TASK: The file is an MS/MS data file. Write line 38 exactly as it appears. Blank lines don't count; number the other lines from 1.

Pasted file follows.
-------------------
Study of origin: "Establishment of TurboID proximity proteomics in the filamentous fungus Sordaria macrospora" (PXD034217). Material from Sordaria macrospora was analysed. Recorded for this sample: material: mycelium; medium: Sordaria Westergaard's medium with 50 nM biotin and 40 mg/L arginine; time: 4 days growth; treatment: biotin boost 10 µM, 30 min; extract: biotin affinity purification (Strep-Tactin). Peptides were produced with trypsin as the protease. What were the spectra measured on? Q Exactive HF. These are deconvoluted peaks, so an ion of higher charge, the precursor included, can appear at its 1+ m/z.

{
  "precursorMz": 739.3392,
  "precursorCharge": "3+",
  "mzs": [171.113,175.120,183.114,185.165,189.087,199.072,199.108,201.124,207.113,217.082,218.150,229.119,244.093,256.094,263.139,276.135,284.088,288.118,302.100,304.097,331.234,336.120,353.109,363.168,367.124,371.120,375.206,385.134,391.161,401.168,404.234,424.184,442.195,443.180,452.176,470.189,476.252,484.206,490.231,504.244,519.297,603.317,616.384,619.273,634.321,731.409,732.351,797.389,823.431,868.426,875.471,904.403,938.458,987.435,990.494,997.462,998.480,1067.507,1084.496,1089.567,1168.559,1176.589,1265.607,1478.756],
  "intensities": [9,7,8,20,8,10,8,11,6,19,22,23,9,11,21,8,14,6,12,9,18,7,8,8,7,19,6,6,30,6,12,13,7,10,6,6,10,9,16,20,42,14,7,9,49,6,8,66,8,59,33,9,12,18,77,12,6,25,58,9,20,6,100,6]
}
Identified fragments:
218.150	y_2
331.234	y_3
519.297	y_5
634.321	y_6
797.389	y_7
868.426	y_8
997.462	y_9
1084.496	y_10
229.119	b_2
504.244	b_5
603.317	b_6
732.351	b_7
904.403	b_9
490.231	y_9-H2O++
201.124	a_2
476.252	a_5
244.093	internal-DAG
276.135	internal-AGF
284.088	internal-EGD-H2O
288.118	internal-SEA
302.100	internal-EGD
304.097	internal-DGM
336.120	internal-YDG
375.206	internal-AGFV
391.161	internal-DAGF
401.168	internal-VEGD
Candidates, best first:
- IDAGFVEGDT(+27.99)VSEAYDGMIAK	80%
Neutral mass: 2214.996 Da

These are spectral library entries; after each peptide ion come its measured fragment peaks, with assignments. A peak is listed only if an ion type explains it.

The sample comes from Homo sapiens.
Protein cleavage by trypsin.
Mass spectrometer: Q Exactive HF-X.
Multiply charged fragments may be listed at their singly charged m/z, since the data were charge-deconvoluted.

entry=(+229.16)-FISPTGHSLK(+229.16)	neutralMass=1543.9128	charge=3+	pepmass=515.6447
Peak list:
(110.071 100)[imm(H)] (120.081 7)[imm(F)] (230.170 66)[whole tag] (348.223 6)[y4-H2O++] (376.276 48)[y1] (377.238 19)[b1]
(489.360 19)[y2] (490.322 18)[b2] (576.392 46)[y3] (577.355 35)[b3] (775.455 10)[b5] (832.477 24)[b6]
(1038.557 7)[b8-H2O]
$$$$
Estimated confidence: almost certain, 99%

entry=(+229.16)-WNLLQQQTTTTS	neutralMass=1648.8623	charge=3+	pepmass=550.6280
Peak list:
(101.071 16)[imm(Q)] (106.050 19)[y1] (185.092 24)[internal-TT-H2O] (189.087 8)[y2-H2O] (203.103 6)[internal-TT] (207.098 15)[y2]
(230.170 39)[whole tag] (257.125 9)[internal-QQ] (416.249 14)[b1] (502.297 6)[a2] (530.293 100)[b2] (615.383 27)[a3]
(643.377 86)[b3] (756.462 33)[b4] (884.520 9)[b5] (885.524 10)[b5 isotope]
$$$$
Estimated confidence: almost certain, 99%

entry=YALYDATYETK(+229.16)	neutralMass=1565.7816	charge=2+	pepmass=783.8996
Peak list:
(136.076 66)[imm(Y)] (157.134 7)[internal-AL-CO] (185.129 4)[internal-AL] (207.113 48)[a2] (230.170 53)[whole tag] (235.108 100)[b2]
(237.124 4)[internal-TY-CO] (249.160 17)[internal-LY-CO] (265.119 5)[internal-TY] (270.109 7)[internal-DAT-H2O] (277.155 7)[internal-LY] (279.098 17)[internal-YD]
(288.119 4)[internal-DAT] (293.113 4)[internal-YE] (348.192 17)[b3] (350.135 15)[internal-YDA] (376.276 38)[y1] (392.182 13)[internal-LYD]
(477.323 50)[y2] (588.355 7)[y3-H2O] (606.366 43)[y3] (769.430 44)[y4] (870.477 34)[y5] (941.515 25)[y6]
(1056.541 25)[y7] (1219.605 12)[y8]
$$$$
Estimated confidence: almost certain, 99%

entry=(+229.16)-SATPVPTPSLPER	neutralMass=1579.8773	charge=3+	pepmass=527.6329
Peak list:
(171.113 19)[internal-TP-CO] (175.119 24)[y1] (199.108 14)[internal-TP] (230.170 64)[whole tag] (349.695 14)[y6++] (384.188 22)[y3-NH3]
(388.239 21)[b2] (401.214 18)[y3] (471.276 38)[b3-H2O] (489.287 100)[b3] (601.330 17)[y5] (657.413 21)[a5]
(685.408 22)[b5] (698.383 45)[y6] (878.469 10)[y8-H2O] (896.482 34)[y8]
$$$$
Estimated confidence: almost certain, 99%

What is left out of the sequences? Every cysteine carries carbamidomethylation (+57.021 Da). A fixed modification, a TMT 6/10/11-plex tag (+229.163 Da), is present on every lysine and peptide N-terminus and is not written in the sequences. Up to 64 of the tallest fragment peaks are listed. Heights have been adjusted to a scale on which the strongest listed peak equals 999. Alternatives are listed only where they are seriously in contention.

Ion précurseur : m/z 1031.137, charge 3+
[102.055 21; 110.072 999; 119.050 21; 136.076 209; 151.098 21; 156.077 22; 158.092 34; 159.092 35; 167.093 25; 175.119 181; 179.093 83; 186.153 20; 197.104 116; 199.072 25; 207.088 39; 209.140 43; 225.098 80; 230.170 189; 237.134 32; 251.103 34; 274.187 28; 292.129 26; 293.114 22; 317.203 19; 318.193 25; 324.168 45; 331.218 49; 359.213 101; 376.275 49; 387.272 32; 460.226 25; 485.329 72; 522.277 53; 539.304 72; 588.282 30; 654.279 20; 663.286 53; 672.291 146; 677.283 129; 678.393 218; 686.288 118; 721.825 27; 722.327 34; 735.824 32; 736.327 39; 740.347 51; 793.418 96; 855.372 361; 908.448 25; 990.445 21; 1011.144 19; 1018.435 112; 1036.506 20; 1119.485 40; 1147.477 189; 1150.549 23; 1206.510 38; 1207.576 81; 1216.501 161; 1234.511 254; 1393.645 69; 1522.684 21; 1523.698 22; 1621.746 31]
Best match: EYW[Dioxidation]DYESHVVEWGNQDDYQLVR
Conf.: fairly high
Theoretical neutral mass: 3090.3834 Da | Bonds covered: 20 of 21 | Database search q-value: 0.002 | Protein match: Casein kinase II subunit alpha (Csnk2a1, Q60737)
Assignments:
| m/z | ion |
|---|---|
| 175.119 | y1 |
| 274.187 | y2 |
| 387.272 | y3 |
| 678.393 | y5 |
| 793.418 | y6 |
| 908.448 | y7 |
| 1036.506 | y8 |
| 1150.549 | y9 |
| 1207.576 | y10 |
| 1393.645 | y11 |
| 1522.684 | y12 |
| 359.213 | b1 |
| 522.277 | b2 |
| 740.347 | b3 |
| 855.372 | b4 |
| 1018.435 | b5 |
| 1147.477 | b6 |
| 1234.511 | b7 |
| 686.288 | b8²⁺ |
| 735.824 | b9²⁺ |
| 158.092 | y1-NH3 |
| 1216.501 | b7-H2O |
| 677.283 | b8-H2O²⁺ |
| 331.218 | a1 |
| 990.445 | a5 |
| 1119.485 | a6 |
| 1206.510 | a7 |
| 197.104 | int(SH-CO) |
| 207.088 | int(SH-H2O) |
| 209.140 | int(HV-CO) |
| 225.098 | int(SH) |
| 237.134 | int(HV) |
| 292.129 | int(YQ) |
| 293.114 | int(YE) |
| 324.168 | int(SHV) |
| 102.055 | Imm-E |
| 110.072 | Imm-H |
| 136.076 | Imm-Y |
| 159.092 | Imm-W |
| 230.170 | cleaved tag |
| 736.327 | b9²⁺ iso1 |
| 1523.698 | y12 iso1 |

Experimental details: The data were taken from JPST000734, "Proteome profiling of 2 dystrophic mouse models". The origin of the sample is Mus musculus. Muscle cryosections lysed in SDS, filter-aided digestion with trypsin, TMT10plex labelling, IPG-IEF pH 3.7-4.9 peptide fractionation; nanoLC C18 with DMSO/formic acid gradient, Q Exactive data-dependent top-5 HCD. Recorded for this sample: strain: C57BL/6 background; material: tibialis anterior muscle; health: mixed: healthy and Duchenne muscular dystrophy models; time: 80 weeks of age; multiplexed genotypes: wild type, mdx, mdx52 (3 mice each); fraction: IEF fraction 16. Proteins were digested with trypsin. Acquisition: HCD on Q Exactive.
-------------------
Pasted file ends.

These are spectral library entries; after each peptide ion come its measured fragment peaks, with assignments. A peak is listed only if an ion type explains it.